Everything You Need To Know About The UK VAT Threshold
Published on August 20, 2021
Everything You Need to Know About the UK VAT Threshold.

It is important for a business to register for VAT provided that during the previous year their ‘taxable supplies’ (typically based on the turnover and not the profits) have surpassed the threshold for VAT. This is applicable to all businesses in the United Kingdom, no matter whether you’re working as a limited partnership, company, or sole trader.

The registration threshold for VAT may change on a yearly basis. The threshold is calculated on a rolling basis, so a business must monitor its taxable turnover for a one year period, not simply during the present tax year, or the previous financial year. If the final turnover during the previous year surpasses £85,000 (for this year), you must apply for VAT.

An overview of taxable supplies

These are any services and goods that may be subject to VAT, which includes the items which have zero ratings. The final taxable supplies are therefore the entire value of all the things that you sell which are not exempt from Value Added Tax. As a number of businesses do not supply VAT-exempt services or goods, the taxable supplies usually are the same as the gross or turnover sales of a business.

According to HMRC guidelines, the final sale value for such a purpose also must comprise:

  • Any items that you have loaned or hired out to consumers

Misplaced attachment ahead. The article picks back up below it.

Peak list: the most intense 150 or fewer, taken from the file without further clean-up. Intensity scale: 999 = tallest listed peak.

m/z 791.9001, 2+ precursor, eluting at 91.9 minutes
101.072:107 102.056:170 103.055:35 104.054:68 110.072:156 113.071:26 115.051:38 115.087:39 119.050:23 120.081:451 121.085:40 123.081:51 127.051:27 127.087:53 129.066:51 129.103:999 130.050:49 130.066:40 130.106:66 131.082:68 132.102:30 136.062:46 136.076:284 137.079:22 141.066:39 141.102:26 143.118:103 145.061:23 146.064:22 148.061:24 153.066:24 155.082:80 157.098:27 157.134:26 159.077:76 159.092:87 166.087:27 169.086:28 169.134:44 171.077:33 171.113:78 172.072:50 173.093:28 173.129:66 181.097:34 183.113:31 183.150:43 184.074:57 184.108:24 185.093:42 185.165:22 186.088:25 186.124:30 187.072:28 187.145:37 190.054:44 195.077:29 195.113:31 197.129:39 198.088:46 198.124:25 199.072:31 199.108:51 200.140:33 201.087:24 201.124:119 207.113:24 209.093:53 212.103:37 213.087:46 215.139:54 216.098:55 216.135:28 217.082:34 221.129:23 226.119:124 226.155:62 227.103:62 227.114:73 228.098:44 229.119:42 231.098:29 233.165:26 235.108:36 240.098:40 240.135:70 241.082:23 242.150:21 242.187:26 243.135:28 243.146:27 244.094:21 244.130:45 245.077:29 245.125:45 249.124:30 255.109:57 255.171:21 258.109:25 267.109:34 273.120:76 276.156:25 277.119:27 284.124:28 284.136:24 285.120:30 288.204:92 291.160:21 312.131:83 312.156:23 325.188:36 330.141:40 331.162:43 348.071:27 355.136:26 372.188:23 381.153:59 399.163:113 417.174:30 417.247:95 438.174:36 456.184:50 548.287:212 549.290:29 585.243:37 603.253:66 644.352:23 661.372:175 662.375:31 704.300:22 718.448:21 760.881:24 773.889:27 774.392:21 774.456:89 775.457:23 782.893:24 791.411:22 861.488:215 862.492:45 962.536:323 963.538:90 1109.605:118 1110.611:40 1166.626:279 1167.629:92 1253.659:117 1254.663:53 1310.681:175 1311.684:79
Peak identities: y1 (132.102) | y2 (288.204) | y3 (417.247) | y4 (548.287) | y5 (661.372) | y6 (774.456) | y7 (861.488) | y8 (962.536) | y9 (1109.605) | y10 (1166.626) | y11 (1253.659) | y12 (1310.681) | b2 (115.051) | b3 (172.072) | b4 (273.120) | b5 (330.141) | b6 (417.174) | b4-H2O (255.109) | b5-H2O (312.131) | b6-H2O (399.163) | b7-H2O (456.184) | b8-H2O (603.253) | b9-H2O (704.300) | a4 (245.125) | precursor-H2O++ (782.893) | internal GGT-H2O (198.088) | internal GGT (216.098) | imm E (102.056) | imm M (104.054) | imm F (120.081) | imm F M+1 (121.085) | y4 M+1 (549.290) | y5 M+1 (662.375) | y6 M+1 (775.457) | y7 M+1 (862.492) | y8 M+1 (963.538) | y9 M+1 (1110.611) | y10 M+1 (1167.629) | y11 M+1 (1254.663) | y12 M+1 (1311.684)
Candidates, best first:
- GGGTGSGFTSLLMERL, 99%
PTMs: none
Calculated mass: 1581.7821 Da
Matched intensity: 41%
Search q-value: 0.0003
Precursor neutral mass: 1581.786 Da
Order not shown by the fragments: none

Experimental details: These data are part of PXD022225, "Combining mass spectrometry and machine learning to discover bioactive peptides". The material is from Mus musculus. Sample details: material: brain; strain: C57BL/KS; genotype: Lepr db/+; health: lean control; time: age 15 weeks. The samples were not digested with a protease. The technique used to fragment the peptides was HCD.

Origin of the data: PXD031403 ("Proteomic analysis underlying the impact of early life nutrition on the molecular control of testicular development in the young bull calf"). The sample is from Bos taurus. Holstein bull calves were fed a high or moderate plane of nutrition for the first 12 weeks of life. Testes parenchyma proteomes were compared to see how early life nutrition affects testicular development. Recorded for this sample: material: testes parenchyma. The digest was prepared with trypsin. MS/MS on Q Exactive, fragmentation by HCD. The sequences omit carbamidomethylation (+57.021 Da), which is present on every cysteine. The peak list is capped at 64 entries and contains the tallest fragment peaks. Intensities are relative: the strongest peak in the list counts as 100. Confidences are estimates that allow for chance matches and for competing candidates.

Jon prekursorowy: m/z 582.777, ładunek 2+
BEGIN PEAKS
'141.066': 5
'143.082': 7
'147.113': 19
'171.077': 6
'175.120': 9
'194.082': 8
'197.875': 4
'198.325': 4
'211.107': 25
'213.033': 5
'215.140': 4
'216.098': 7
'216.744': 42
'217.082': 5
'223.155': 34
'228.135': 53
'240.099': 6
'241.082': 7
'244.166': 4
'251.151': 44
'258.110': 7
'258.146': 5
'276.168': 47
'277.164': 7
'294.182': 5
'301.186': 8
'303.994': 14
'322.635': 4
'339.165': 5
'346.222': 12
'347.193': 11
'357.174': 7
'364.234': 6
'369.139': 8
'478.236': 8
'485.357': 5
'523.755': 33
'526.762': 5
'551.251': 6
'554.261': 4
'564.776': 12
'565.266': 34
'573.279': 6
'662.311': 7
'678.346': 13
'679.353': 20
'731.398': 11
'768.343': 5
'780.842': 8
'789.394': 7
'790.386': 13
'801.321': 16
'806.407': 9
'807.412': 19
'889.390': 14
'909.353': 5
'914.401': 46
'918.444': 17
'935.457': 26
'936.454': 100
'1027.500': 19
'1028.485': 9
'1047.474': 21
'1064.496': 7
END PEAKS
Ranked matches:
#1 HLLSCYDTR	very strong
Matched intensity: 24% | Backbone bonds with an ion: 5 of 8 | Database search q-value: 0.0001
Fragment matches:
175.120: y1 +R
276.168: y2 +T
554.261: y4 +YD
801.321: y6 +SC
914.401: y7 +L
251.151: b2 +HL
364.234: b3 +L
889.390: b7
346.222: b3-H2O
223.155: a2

• Any business-related items which are utilised for personal reasons
  • Any items that you have part-exchanged, given away, or bartered in the form of gifts
  • Services that you have used from foreign businesses that must be reverse-charged
  • Building tasks worth £100,000 or more which a business undertook individually

You should also apply for VAT if you believe your non-exempt revenue may surpass the £85,000 mark in the upcoming month, with a one month period again subject to rolling over. You must register before the 30-day timeframe ends; however, the registration may be effective before it, when a person first expected their business to exceed the current threshold for VAT.

Distance selling

Distance sales, one of the most standard examples of which are sales via make orders, is applicable when a taxable individual in an EU Member country sends products to a consumer in the United Kingdom who’s neither VAT registered nor is required to be.

You should register if, during any calendar year, your distance sale price breaches the sales threshold at a level that is presently set at £70,000. If a person makes distance sales involving excise products (such as tobacco or alcohol) in the United Kingdom, then you must be VAT registered irrespective of the final value of the sales.


These are applicable if your business is unable to make taxable deliveries in the United Kingdom, however, receives products from another country in the EU.

A person must register provided that, at month-end, their overall acquisitions from additional EU statements surpasses the £85,000 threshold or acquisitions within the next month may take you above the threshold.

Non-residents having no establishment in the UK

If you are not a UK resident and do not need an establishment in the UK, or, for a corporation, are not established in the United Kingdom, then it is necessary to register for VAT the moment you start supplying any services or products to customers in the UK (or are about to do in the upcoming month). The typical thresholds do not apply and immediate registration will be mandatory.

For further details on this matter, take a look at the detailed guide available on the official HMRC site. To conclude, we would suggest that any business that wants to trade on a global scale consults with their accountant.